Positive Steps Taken to Fight Climate Change in 2024: The Progress so Far

There's still a long way to go, but it's clear that even a little progress can make a big difference.

Lauren Wellbank - Author
By

Apr. 22 2024, Published 1:25 p.m. ET

Climate action protesters march for change
Source: Getty Images

The 2024 Earth Day theme is "Planet vs Plastics," which highlights just how important reducing pollution, conserving the planet's resources, and stemming the effects of climate change are to people worldwide. It seems like 2024 saw some big changes in this department, including a groundbreaking new law from the Biden-Harris Administration.

Article continues below advertisement

But that's not all that has happened in the way of climate change progress in 2024, take a look at some of the other exciting developments that should inspire us to keep demanding broader and more sweeping policy changes at the top while keeping us optimistic about more beneficial things to come.

Jaguar on the prowl
Source: Getty Images
Article continues below advertisement

A new species of jaguar was discovered in the U.S.

If you're anything like me and you didn't know that the United States was once home to a jaguar population, you're going to be doubly excited by the news that experts believe that they have uncovered a new species of the big cat. The find was announced in January 2023 by the Center for Biological Diversity. This was the eighth sighting to be recorded in the past 30 years in the southwestern part of the country.

Article continues below advertisement

The EPA set limits on PFAS in drinking water.

Per-and polyfluoroalkyl substances, also known as PFAS or forever chemicals, will be banned from drinking water under 2024 guidelines set by the Environmental Protection Agency (EPA) at the urging of the Biden-Harris Administration. The standard will not only address the chemicals found in public drinking water but also govern those found in private wells. The massive changes will help ensure that millions of people around the country will have access to cleaner water.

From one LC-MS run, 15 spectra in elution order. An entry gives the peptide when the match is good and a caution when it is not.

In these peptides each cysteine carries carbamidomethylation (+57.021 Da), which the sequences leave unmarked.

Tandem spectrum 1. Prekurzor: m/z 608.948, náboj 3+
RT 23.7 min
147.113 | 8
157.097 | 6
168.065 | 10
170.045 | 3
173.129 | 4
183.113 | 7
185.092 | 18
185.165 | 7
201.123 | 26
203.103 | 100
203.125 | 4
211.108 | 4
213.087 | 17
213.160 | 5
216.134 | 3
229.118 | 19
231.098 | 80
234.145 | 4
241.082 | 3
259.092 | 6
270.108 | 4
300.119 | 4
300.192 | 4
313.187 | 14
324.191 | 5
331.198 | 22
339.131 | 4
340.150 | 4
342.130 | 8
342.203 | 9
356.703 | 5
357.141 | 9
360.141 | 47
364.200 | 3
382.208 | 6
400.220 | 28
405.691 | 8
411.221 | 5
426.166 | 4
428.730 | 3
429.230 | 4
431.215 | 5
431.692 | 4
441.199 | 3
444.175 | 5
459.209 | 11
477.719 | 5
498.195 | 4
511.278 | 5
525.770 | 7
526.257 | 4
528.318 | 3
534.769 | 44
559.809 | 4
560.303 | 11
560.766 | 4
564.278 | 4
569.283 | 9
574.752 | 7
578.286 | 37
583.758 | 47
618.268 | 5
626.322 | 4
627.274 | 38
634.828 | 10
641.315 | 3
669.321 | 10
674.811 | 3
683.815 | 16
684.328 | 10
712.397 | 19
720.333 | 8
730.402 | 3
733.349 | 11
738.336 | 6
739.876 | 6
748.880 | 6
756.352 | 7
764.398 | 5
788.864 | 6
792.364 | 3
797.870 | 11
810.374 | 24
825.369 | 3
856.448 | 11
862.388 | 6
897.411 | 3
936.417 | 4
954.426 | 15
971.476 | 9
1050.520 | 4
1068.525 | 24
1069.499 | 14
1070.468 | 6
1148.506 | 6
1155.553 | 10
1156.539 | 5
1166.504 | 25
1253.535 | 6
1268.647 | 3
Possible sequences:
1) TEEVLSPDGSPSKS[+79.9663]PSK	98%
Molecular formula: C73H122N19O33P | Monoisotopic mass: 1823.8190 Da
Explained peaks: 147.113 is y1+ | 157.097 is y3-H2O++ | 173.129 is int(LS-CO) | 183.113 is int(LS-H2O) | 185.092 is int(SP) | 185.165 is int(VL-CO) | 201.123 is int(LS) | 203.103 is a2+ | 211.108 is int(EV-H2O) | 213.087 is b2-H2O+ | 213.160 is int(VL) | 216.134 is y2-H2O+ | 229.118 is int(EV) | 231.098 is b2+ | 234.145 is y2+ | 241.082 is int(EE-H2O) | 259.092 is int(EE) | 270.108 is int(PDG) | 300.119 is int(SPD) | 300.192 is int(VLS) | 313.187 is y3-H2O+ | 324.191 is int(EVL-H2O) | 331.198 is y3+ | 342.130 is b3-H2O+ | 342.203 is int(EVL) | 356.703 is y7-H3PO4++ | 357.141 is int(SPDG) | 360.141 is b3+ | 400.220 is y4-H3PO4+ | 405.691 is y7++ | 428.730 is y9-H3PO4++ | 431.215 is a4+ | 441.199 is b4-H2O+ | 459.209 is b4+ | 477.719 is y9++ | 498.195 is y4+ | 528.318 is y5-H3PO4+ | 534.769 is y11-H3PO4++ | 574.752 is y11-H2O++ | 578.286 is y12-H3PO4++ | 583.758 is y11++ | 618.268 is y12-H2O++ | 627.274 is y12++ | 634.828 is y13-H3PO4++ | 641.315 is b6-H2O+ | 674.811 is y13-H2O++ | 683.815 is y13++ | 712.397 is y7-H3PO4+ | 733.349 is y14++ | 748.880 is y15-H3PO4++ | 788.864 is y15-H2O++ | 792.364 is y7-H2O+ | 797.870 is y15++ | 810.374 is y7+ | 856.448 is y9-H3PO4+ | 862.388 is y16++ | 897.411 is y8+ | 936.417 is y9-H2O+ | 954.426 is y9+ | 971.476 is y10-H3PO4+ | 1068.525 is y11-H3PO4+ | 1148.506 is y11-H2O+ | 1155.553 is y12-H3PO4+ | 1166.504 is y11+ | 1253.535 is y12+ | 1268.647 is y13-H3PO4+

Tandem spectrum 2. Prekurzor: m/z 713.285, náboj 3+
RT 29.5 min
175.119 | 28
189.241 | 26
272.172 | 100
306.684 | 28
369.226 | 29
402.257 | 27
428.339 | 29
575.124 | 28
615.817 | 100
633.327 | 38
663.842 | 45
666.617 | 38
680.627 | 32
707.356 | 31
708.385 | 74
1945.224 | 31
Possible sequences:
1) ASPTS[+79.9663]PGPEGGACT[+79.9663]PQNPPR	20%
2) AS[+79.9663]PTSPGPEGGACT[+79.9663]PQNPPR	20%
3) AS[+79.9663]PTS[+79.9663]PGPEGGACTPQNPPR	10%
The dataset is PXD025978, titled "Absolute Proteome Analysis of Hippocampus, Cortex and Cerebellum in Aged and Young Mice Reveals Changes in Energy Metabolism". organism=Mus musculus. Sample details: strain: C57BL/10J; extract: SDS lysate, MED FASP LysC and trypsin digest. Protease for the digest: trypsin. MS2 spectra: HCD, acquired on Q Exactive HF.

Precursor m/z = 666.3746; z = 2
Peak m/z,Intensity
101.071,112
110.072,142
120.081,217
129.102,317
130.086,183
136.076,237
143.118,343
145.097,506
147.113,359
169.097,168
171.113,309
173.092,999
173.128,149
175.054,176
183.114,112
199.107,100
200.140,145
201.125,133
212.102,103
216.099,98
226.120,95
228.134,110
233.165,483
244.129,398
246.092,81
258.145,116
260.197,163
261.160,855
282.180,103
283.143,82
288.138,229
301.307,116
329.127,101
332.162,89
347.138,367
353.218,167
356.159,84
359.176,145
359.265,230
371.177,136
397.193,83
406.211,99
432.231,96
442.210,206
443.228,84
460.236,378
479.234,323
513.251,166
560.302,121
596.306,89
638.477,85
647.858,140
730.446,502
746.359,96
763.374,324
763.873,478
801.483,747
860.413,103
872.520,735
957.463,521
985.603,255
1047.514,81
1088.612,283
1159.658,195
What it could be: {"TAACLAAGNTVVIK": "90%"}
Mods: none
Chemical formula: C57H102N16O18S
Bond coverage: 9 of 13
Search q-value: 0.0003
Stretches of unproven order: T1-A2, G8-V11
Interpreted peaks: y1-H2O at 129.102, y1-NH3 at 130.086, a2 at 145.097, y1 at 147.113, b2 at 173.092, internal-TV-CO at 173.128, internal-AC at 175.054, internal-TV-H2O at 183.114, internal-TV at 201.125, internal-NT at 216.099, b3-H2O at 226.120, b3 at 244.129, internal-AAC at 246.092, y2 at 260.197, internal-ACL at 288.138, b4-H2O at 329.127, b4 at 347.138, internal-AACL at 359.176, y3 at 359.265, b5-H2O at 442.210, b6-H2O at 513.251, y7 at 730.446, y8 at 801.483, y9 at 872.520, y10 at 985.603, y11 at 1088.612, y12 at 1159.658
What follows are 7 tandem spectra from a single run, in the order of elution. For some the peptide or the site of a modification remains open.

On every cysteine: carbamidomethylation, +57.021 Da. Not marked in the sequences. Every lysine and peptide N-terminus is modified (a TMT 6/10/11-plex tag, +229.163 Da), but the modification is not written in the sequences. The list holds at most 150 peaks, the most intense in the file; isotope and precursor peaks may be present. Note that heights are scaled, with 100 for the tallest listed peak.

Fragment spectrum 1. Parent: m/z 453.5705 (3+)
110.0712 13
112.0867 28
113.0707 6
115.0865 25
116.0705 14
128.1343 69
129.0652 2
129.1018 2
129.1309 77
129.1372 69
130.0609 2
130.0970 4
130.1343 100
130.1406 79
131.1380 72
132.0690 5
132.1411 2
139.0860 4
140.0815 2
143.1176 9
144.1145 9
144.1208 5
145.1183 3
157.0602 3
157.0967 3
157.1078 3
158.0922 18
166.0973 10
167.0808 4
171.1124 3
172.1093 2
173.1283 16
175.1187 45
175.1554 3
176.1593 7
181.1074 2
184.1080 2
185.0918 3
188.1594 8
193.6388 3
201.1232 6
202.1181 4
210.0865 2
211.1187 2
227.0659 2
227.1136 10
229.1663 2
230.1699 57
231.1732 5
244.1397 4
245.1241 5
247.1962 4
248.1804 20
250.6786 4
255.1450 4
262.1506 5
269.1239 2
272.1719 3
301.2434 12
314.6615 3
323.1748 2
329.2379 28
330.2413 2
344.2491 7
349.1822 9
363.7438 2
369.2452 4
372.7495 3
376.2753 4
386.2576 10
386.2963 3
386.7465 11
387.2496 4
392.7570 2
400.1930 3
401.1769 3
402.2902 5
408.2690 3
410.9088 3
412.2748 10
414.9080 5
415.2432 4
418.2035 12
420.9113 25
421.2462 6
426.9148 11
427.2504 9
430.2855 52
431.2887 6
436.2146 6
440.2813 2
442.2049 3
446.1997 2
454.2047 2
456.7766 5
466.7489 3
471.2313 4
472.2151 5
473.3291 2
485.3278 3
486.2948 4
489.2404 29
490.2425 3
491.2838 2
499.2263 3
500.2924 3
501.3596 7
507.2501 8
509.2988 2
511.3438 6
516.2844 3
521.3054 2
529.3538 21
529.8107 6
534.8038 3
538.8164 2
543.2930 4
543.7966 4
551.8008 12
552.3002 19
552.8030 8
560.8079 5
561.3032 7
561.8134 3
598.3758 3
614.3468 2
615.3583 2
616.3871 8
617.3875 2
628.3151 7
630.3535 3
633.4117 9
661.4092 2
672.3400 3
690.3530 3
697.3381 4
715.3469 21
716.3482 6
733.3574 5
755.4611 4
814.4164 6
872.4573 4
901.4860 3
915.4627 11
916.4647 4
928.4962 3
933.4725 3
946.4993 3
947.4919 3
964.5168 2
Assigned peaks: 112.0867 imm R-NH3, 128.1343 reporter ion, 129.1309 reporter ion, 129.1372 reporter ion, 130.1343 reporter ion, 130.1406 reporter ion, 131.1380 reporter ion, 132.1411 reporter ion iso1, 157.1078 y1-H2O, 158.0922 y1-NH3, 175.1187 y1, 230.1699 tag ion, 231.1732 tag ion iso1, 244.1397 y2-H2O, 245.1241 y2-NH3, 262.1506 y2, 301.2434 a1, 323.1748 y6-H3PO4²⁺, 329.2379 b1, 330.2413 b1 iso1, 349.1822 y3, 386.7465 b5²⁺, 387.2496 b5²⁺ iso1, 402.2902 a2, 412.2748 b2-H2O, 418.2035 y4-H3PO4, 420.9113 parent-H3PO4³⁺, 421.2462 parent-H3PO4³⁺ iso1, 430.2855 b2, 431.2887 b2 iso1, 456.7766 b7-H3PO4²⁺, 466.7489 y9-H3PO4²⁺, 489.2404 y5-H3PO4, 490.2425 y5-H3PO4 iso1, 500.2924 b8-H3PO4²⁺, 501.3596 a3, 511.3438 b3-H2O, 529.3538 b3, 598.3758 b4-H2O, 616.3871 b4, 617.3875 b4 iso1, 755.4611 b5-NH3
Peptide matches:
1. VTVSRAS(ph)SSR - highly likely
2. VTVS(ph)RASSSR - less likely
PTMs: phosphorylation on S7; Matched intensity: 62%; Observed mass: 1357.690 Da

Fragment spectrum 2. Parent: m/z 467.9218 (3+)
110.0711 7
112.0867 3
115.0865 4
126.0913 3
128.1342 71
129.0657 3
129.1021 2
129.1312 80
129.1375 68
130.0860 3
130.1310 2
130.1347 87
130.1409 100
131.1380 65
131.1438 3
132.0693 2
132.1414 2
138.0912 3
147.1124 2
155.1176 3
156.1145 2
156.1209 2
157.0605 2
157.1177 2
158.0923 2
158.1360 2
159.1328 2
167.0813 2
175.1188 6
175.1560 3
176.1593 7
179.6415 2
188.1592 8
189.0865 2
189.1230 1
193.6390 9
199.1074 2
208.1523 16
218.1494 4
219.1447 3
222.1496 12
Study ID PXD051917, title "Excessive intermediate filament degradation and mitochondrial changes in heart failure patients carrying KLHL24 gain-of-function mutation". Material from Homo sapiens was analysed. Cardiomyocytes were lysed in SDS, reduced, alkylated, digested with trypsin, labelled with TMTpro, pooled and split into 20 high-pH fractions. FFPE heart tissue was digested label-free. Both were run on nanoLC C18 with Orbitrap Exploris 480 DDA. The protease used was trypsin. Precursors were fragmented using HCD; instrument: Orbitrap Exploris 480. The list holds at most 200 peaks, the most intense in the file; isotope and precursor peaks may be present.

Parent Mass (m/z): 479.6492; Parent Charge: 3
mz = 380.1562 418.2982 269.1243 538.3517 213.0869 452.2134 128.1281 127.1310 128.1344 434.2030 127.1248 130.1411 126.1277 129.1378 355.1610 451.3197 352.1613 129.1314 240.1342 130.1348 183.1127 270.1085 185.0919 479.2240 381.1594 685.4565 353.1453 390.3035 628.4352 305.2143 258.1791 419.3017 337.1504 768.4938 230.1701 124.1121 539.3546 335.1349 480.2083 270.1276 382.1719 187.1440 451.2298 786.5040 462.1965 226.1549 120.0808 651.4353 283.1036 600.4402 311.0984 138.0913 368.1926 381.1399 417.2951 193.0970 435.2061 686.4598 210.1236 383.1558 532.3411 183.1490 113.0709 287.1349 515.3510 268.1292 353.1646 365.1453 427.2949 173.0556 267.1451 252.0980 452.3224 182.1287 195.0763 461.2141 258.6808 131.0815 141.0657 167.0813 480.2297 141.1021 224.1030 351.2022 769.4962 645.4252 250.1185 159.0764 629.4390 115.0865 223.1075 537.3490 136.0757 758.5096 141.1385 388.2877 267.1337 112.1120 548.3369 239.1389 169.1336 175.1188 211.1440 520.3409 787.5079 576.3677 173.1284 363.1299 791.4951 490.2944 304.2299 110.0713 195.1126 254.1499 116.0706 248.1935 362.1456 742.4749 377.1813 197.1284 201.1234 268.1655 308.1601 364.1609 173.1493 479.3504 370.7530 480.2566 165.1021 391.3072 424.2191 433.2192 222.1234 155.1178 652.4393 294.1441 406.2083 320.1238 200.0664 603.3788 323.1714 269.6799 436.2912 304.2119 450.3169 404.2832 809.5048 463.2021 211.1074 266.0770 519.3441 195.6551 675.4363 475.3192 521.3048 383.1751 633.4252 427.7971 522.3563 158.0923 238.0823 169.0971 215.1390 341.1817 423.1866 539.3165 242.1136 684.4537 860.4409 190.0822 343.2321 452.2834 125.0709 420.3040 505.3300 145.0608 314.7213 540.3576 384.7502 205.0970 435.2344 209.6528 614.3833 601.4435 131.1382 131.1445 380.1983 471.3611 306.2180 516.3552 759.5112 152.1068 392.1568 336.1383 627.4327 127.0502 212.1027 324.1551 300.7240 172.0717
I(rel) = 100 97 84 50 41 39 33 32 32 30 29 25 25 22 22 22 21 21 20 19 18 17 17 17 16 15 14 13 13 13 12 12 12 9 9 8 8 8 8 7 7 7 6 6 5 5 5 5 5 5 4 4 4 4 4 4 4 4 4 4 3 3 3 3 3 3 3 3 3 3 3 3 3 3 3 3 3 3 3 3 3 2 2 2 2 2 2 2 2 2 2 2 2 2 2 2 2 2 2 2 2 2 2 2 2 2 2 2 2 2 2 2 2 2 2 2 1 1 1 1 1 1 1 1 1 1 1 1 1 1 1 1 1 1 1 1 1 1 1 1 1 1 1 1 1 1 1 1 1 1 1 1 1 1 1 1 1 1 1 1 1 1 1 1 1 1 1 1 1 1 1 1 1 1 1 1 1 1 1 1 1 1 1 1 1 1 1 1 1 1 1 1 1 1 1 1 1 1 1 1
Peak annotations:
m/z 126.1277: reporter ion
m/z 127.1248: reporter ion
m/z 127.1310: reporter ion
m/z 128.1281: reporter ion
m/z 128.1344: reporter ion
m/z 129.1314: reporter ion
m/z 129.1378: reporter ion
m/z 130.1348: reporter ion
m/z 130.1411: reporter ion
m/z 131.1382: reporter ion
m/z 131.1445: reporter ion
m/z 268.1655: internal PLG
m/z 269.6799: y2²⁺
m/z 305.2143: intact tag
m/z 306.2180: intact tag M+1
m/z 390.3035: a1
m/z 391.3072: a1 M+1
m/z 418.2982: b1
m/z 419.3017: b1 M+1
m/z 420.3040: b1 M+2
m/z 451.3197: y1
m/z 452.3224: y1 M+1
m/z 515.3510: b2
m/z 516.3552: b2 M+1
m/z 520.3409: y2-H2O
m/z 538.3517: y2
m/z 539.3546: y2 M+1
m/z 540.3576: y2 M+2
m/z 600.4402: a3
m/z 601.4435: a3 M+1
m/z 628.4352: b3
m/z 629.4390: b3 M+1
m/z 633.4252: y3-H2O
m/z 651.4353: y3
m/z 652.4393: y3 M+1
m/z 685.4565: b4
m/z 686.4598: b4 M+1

Article continues below advertisement

Europe's courts rule in favor of Swiss women over the climate crisis.

According to CNBC, a group of 2,000 Swiss women filed a complaint with the European Court of Human Rights (ECHR) over brutal heat waves that had been impacting the region.

The women blamed the government for their lack of action in the fight against climate change, which had made the heat waves more intense and frequent. The ECHR ruled in favor of the complainants in April 2024, stating that the government failed to provide basic human rights due to their climate inaction.

The ruling was hailed for sending a message to other governments, showing how more world leaders could be held responsible for their country's shortcomings as it pertains to climate change.

Article continues below advertisement

The Biden-Harris Administration earmark $20 billion for expanded access to clean energy.

Climate solutions, clean energy, and reduced energy costs are expected to be funded by a massive spending package announced by the White House in April 2024. In addition to the PFAS funding, this money will partially be used to ensure that communities around the country, not just the wealthy, have access to clean energy solutions.

Article continues below advertisement

That could prompt more widespread adoption of things like solar panels and electric vehicles, which are often out of reach for marginalized and low-income communities. The money was part of the Inflation Reduction Act and is expected to help fund tens of thousands of projects across the U.S.

Article continues below advertisement

The rate of deforestation in the Amazon rainforest was reduced by over one half.

The destruction of the Amazon rainforest is one of the most saddening aspects of the climate crisis, but thankfully, there is good news! According to the Monitoring of the Andean Amazon Project, or MAAP, by November 2023, researchers discovered a "dramatic reduction (over one-half) in primary forest loss between the current year 2023 and last year 2022 across the Amazon."

Specifically, Brazil and Colombia were the countries where rainforest loss was reduced.

While there may still be a long way to go, at least there has been some forward motion in a lot of areas in 2024. Here's hoping that this is a sign of bigger and better things to come!

More from Green Lovers

Latest PFAS News and Updates

    © Copyright 2024 Green Lovers. Green Lovers is a registered trademark. All Rights Reserved. People may receive compensation for some links to products and services on this website. Offers may be subject to change without notice.